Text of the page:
Norway concerned about threats to oil and gas infrastructure.
The investigation into the Nord Stream sabotage continues, but Norway is already seeking to improve the physical security of its North Sea oil and gas production operations, and it's not shy about naming Russia as the threat, the AP reports. It's noteworthy that seven Russian nationals have been taken into custody by Norwegian authorities in connection with their operation of drones over Norway. A small drone is unlikely to do much damage to oil infrastructure, but the drone activity has been so obvious that observers think the point is intimidation and not actual damage, drones having become the bugaboo of Russia's hybrid war.
Oslo is also concerned, according to the Record, about the risk of Russian cyberattack against its oil and gas sector, but there also seems to be a growing sense that such disruptive cyber operations may be more difficult to carry out than had been feared earlier in the war.
Cyber offense may be proving harder than thought.
Indeed, another piece in the Record, an extended interview with Very Good Security's Kenneth Gears (an expert on the cyber dimensions of the Russo-Ukrainian conflict) suggests that the war so far suggests that cyber defenses are improving to the point where they're able to deny attackers success. And it may also be that Russia has so neglected its own cyber defenses in favor of developing an offensive capability that Moscow's own capabilities have been degraded by Ukrainian attacks (and, we might add, by operations mounted by third parties sympathetic to Ukraine's cause). For all that, an article in CNET cautions that complacency would be misplaced, and that attacks on energy infrastructure will grow more attractive to Russian operators as the European winter closes in.
A drop in ransomware correlated with Russia's hybrid war.
Digital Shadows late last week published its regular quarterly report on the state of ransomware, and the company noticed an overall decline in the incidence of ransomware attacks. The Telegraph yesterday published an appreciation of those results, informed by conversations with Digital Shadows researchers: part of the drop is due to the co-opting of Russian criminal gangs into Russia's war effort, diverting them from their customary criminal activities and onto targets more likely to have a combat payoff. “[The war] is likely to continue to motivate ransomware actors to target government and critical infrastructure entities,” Digital Shadows threat intelligence analyst Riam Kim-McLeod told the Telegraph.
Is Russian propaganda softening its tone? (Or, what does it take to get you fired from RT?)
RT announced the suspension of its broadcast chief, Anton Krasovsky, yesterday on its website. RT's bosses didn't much care for what he said on their channel. "RT’s editor-in-chief Margarita Simonyan has condemned comments from Russian-language broadcast host Anton Krasovsky that suggested Ukrainian children need to be 'drowned', and suspended his contract." Ms Simonyan explained the decision to part ways with Mr. Krasovsky in her Telegram channel. RT quotes her: "'Perhaps Anton will explain what temporary insanity caused it and how it came out of his mouth. It is hard to believe that Krasovsky sincerely believed that children should be drowned,' she wrote. Simonyan clarified that she is suspending his contract with the broadcaster, 'because neither I nor the rest of the RT team can allow even the thought that one of us is capable of sharing such nonsense. For the children of Ukraine, as well as the children of Donbass, and all other children, I wish that all this ends as soon as possible, and they can live and study in peace again – in the language they consider native.'”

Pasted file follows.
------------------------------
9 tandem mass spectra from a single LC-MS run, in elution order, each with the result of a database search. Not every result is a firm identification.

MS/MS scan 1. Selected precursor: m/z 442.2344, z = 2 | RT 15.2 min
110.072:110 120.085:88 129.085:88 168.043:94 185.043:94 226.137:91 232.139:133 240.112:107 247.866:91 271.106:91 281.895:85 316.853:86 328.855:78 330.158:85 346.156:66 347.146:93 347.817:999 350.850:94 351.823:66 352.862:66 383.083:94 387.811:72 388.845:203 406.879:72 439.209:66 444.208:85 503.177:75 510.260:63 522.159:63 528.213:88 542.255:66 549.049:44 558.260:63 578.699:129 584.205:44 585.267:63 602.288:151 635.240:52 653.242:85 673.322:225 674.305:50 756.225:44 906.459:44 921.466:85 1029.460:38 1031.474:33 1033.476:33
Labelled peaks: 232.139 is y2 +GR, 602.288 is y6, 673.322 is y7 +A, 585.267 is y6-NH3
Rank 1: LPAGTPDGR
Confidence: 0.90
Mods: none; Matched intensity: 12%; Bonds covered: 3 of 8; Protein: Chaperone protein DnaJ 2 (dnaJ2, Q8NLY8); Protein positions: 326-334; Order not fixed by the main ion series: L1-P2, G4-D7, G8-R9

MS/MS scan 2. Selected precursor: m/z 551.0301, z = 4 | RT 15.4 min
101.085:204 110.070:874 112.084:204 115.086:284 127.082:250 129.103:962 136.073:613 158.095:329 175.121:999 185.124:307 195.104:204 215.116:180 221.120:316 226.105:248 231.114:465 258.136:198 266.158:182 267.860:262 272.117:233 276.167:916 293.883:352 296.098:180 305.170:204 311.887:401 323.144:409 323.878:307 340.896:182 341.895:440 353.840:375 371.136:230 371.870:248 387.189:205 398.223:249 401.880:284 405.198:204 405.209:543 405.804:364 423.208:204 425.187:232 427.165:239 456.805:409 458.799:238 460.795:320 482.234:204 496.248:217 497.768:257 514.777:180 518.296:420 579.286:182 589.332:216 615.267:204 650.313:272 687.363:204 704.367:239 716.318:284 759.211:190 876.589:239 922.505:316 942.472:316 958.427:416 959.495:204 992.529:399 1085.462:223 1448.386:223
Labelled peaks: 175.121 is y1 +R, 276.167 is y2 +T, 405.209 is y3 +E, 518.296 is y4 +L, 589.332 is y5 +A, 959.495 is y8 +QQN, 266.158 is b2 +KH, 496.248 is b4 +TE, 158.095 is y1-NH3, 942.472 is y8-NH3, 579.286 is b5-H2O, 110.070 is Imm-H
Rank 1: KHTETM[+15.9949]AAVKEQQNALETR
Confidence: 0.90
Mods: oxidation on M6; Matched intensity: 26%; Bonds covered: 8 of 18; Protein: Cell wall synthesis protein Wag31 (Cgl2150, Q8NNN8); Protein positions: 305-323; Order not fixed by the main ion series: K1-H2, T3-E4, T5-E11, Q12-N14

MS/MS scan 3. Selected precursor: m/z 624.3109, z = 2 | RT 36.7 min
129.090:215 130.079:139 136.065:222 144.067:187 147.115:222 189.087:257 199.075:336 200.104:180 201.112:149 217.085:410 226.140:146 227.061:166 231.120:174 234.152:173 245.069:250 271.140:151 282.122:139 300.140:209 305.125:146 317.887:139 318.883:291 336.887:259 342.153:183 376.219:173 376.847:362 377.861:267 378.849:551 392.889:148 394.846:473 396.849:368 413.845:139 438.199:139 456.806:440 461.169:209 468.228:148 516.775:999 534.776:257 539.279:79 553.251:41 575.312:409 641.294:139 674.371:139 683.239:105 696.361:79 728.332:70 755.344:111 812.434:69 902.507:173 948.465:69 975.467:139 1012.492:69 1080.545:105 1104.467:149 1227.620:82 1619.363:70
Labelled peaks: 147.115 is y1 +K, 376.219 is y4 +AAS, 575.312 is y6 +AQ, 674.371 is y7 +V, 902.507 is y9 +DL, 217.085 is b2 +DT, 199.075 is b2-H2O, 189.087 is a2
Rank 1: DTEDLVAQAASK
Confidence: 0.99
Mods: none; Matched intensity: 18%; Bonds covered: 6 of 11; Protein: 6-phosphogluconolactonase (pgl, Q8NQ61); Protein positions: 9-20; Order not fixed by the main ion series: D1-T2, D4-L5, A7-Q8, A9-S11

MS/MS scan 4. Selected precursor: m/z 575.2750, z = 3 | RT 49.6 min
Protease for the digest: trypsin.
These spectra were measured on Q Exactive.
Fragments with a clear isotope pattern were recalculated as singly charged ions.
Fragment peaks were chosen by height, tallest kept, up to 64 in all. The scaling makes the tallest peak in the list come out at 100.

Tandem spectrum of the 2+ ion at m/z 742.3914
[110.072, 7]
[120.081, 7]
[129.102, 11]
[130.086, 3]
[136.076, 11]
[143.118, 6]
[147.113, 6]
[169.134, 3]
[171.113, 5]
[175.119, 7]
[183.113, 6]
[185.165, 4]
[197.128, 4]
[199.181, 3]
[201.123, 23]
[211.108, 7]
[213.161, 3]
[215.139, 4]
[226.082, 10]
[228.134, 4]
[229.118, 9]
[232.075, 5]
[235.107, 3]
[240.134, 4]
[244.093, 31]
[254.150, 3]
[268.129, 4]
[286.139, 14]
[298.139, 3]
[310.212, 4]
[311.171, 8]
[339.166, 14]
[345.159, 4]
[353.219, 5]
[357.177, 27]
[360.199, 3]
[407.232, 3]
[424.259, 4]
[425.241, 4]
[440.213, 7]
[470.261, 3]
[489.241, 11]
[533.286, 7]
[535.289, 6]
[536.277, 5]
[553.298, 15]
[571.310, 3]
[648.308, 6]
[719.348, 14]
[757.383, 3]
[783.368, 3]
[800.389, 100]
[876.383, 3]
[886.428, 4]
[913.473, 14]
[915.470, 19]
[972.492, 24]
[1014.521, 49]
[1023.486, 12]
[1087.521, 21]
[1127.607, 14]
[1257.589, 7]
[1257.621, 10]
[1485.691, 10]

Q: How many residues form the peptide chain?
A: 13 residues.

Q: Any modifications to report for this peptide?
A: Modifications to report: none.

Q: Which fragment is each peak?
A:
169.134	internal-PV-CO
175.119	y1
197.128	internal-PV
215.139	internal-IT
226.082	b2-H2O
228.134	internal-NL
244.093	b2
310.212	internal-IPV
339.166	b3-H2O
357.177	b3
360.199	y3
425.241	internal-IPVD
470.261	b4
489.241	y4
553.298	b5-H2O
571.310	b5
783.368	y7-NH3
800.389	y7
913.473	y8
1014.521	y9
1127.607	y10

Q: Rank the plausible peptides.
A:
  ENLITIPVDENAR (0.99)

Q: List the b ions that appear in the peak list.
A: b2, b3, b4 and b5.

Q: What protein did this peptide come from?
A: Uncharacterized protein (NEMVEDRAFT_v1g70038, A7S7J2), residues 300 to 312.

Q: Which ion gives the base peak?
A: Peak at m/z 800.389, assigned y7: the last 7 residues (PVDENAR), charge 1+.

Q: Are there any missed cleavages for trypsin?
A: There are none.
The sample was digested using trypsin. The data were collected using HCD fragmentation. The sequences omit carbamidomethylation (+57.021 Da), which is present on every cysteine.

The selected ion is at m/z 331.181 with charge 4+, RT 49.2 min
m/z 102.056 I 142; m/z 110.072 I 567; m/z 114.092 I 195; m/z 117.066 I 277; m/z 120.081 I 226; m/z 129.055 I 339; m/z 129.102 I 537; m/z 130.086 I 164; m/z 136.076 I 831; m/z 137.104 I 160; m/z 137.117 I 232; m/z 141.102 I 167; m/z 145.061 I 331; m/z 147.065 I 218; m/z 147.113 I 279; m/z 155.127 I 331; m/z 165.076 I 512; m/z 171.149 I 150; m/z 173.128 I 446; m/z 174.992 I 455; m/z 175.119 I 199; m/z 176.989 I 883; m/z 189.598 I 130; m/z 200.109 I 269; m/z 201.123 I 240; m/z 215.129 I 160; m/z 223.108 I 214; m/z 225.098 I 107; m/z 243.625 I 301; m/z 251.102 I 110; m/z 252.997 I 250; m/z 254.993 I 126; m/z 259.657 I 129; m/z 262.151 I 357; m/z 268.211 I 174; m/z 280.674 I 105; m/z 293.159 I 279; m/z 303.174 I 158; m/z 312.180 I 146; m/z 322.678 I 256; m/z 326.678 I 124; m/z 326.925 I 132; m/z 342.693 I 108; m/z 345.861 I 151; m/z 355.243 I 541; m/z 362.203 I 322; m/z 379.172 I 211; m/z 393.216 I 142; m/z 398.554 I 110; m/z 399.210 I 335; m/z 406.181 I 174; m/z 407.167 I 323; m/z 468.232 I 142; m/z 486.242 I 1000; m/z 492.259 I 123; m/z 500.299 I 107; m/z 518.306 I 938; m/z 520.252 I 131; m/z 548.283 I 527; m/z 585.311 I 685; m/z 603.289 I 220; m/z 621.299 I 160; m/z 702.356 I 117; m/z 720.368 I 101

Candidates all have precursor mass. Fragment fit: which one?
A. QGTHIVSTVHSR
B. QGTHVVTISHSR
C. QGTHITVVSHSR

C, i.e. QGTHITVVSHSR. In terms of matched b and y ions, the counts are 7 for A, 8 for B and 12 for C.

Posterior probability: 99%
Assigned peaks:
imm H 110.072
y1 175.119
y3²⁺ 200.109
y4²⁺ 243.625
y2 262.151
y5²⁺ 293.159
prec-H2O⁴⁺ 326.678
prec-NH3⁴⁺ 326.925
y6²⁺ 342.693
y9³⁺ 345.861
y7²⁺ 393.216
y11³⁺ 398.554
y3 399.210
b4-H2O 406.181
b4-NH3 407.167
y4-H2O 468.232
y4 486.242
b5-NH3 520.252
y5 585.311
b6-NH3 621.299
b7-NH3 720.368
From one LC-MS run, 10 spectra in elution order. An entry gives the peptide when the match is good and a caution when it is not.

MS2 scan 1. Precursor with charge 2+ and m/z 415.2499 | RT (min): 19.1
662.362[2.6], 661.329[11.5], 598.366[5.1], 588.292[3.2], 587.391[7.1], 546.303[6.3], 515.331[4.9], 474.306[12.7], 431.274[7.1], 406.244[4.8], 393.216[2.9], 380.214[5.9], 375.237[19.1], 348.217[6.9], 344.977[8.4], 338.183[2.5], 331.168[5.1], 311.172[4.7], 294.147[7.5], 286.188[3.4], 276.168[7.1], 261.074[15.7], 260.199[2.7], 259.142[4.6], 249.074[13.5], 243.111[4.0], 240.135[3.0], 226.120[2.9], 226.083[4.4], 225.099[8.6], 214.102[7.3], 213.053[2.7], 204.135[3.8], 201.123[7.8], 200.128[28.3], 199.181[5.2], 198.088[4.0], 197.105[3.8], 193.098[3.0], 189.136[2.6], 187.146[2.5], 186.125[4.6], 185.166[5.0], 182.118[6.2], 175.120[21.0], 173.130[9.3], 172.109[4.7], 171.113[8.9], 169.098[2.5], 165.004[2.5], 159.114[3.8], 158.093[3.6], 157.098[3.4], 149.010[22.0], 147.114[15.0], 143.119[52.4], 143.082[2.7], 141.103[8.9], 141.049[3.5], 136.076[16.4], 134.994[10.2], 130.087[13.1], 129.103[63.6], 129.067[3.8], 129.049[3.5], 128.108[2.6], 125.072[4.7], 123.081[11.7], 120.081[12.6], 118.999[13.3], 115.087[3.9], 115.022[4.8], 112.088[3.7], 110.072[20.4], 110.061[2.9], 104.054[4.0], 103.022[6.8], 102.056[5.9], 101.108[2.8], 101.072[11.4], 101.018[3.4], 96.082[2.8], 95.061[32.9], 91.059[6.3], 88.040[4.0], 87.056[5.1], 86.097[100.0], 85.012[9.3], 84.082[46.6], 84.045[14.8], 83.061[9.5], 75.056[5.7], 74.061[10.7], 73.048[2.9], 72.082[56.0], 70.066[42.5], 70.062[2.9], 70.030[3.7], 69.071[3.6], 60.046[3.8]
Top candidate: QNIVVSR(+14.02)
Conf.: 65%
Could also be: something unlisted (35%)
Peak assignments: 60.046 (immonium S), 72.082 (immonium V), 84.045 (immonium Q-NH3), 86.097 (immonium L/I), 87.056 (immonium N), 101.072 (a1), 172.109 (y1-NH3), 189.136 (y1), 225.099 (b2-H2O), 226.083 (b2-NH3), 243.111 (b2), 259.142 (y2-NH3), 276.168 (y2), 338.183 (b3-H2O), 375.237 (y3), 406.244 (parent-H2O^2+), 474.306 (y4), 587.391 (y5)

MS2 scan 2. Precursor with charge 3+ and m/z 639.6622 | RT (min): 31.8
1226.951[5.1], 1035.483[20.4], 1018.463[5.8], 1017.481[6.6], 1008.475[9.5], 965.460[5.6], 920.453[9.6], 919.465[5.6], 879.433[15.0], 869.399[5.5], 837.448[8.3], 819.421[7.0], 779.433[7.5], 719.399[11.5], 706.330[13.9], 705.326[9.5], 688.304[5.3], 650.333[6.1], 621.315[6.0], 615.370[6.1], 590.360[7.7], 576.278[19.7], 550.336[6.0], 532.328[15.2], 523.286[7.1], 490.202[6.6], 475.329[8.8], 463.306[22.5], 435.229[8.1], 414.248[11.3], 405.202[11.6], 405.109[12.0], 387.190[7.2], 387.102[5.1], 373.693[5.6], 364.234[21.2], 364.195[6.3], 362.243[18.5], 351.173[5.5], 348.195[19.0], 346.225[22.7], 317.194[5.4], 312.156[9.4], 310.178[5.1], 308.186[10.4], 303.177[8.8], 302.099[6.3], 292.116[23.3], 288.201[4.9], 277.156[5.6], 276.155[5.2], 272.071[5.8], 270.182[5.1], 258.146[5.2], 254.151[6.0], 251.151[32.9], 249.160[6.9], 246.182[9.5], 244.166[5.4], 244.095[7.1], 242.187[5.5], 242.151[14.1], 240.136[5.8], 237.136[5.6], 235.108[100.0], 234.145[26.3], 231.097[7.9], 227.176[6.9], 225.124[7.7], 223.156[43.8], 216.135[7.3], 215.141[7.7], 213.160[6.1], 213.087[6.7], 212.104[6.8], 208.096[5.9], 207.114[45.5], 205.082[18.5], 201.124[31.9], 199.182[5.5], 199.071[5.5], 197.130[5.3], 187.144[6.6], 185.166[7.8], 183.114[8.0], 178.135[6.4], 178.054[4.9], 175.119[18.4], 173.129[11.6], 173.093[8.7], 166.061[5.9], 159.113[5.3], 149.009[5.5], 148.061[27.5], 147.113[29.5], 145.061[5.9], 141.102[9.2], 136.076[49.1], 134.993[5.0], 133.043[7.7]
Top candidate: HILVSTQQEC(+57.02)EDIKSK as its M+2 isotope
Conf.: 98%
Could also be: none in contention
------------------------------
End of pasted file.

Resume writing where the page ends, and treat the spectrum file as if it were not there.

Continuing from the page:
The offending passage in Mr. Krasovsky's remarks was (courtesy of the Russian Media Monitor): "They should have been drowned in the Tysyna [river], right there, where the duckling swims. Just drown those children, drown them right in the Tysyna. That's not your method, because you sci-fi writers are intelligent people, but it is our method. Whoever says that 'Moskals' occupied them, you throw them in the river with a strong undercurrent." That's the nonsense Ms Simonyan refuses to share.
Other remarks in the same broadcast Ms Simonyan passed over in silence, like the one cheering Russian soldiers' rape of "Ukrainian grannies," or the one advocating burning inhabitants of Carpathia alive in their own squalid little huts. Those perhaps were fine, but drowning children simply went too far.
What Mr. Krasovsky said was indeed barbarous and genocidal in tone, but it was pretty routine stuff--indeed, tame stuff--by the standards of Russian state media, where calls for the physical extermination of Ukrainians have been common, where the denial of any Ukrainian history or culture is routine. Why Ms Simonyan put him on the toboggan and gave him a swift shove down the hill therefore isn't entirely clear. She herself, for example, has said of Ukrainians in Donetsk who haven't welcomed Russian occupation, "There is a significant number of Nazis and indoctrinated people, with whom there isn’t much to be done, other than to have them shot under the laws of the DPR" [the puppet Donetsk People’s Republic].
Perhaps what distinguishes Mr. Krasovsky's policy recommendation from Ms Simonyan's isn't so much the age of the people being executed as the coloration of legality under which that execution might be done. How about this, Ms Semonyan? "They should have been drowned in the Tysyna, right there, where the duckling swims [in accordance with the laws of the DPR, ed.]. Just drown those children, drown them right in the Tysyna [under the laws of the DPR, ed.]. That's not your method, because you sci-fi writers are intelligent people, but it is our method. Whoever says that 'Moskals' occupied them, you throw them in the river with a strong undercurrent [in due compliance with the laws of DPR, ed.]." There. Fixed it for you.
In any case, and seriously, the firing is interesting because it's unusual. It might be an early sign that Russian propaganda may be softening, that the oderint-dum-timerunt approach to influence operations is not as plausible as it once may have been. Russian battlefield ineptitude may have caused the stock in direct verbal intimidation to crater, and the Russia-as-victim line may now be in the ascendance.